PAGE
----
New York, NY – The Diverse Elders Coalition (DEC) has been approved for a two-year, $1,199,763 grant from The John A. Hartford Foundation to implement the programs and solutions the coalition has developed to support diverse family caregivers. This grant builds off the DEC’s previous planning grant, awarded by The John A. Hartford Foundation in 2018, to identify and address the unique needs of family caregivers in racially and ethnically diverse communities, American Indian and Alaska Native communities, and lesbian, gay, bisexual, and/or transgender (LGBT) communities. Through the planning grant, the DEC has been able to.... Read More
UsAgainstAlzheimer’s wants to know: What Matters Most?
UsAgainstAlzheimer’s is an advocacy and research-focused organization working to speed a cure for Alzheimer’s disease. Critical to this work is addressing brain health disparities impacting communities of color through community engagement, advocacy, and research partnerships. This is an essential focus for the organization given the growing impact of Alzheimer’s on communities of color. In fact, by 2030, nearly 40% of all Americans living with Alzheimer’s will be Latino or African American.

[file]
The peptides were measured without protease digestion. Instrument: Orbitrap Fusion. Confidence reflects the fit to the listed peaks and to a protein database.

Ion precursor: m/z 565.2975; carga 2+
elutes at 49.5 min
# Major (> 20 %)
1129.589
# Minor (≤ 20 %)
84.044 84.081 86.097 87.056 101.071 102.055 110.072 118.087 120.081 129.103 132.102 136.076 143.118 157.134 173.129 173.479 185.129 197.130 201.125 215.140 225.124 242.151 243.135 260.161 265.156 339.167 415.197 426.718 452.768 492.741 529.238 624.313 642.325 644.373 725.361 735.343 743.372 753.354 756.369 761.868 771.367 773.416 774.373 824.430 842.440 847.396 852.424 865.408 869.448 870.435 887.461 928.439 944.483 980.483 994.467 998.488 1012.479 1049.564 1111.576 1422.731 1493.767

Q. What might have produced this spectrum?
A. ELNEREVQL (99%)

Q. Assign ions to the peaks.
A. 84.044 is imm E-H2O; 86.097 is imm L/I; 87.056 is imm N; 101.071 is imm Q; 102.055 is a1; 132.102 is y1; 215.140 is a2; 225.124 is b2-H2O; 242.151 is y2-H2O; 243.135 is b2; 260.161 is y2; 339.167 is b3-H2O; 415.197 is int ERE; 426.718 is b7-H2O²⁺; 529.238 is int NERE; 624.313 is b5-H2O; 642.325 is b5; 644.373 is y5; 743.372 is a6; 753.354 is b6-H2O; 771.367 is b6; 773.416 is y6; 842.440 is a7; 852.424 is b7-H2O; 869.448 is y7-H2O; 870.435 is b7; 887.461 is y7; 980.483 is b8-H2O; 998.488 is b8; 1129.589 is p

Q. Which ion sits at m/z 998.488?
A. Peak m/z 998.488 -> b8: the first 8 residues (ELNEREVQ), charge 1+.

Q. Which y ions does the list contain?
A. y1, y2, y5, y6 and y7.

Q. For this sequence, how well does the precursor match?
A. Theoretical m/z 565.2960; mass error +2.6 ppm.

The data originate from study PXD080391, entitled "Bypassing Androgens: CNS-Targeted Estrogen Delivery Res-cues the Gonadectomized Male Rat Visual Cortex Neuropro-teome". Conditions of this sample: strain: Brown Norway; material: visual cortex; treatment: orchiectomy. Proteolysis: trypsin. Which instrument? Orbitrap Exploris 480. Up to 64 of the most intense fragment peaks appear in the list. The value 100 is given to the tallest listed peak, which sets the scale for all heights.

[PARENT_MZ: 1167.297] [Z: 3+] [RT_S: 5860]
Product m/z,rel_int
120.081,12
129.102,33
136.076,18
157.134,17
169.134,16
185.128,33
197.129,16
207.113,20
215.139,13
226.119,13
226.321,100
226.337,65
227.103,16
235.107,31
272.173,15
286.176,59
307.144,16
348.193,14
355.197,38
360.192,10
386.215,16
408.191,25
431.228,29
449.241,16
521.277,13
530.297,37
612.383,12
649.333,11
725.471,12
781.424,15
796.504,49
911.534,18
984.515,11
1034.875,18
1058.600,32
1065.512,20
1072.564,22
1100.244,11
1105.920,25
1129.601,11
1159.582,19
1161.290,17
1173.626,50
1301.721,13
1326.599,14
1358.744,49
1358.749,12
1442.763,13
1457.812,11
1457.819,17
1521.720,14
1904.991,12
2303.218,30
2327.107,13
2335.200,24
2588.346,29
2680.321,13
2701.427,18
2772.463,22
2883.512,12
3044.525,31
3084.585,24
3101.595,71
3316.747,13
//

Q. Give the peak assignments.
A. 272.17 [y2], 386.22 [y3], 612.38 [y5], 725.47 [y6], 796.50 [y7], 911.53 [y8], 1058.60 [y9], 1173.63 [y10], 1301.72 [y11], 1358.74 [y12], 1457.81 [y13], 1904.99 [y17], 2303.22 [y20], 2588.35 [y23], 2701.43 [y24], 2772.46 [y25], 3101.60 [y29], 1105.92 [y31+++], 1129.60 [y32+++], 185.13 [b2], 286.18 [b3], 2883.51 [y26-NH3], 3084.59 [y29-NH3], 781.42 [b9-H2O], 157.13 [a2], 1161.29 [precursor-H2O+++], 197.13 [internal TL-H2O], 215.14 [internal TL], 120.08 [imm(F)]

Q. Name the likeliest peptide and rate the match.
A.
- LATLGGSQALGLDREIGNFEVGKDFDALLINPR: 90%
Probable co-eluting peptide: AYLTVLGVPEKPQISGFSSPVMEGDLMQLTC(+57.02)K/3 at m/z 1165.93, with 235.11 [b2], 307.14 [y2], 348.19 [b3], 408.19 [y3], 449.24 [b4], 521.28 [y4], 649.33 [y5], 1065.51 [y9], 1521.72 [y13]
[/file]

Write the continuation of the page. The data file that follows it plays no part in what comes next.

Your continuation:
Earlier this year, the National Indian Council on Aging (NICOA) had the opportunity to host several focus groups with American Indian family caregivers in New Mexico. NICOA organized four focus groups with a total of 31 participants. The purpose of the groups was to learn more about these caregivers’ experiences helping an older family member or friend who has health problems and disabilities. During the focus groups, we learned about their caregiving duties, the challenges they face, and their encounters with healthcare professionals.
Our focus groups revealed how caregivers’ lives are impacted by their role as caregivers. Many American Indian caregivers spoke about skipping appointments and neglecting their own.... Read More
Sharing our caregiving research and making new connections at GSA 2019